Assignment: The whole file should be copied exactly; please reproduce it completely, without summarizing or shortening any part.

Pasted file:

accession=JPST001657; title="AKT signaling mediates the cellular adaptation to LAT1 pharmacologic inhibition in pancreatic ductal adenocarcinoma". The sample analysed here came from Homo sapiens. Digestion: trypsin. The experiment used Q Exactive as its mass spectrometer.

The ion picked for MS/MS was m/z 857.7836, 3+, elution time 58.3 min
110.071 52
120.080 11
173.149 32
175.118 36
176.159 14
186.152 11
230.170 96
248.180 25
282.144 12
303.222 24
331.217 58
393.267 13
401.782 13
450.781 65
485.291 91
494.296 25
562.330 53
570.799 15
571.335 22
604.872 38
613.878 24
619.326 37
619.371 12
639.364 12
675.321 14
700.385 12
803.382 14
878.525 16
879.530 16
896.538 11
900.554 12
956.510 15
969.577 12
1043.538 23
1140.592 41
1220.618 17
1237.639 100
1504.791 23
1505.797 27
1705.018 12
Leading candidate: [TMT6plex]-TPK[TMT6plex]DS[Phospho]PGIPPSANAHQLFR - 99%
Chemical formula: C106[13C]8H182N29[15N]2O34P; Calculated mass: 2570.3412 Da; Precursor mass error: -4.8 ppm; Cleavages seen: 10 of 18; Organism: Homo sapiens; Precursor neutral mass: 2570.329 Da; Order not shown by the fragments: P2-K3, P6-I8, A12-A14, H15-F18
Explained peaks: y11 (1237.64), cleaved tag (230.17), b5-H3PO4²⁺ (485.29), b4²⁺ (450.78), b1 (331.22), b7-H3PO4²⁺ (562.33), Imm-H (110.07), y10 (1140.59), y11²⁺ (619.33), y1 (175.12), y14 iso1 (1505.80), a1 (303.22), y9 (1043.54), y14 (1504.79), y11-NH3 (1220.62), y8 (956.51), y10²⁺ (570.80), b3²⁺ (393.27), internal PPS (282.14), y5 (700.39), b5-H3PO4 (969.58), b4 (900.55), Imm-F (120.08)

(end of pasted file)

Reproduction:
accession=JPST001657; title="AKT signaling mediates the cellular adaptation to LAT1 pharmacologic inhibition in pancreatic ductal adenocarcinoma". The sample analysed here came from Homo sapiens. Digestion: trypsin. The experiment used Q Exactive as its mass spectrometer.

The ion picked for MS/MS was m/z 857.7836, 3+, elution time 58.3 min
110.071 52
120.080 11
173.149 32
175.118 36
176.159 14
186.152 11
230.170 96
248.180 25
282.144 12
303.222 24
331.217 58
393.267 13
401.782 13
450.781 65
485.291 91
494.296 25
562.330 53
570.799 15
571.335 22
604.872 38
613.878 24
619.326 37
619.371 12
639.364 12
675.321 14
700.385 12
803.382 14
878.525 16
879.530 16
896.538 11
900.554 12
956.510 15
969.577 12
1043.538 23
1140.592 41
1220.618 17
1237.639 100
1504.791 23
1505.797 27
1705.018 12
Leading candidate: [TMT6plex]-TPK[TMT6plex]DS[Phospho]PGIPPSANAHQLFR - 99%
Chemical formula: C106[13C]8H182N29[15N]2O34P; Calculated mass: 2570.3412 Da; Precursor mass error: -4.8 ppm; Cleavages seen: 10 of 18; Organism: Homo sapiens; Precursor neutral mass: 2570.329 Da; Order not shown by the fragments: P2-K3, P6-I8, A12-A14, H15-F18
Explained peaks: y11 (1237.64), cleaved tag (230.17), b5-H3PO4²⁺ (485.29), b4²⁺ (450.78), b1 (331.22), b7-H3PO4²⁺ (562.33), Imm-H (110.07), y10 (1140.59), y11²⁺ (619.33), y1 (175.12), y14 iso1 (1505.80), a1 (303.22), y9 (1043.54), y14 (1504.79), y11-NH3 (1220.62), y8 (956.51), y10²⁺ (570.80), b3²⁺ (393.27), internal PPS (282.14), y5 (700.39), b5-H3PO4 (969.58), b4 (900.55), Imm-F (120.08)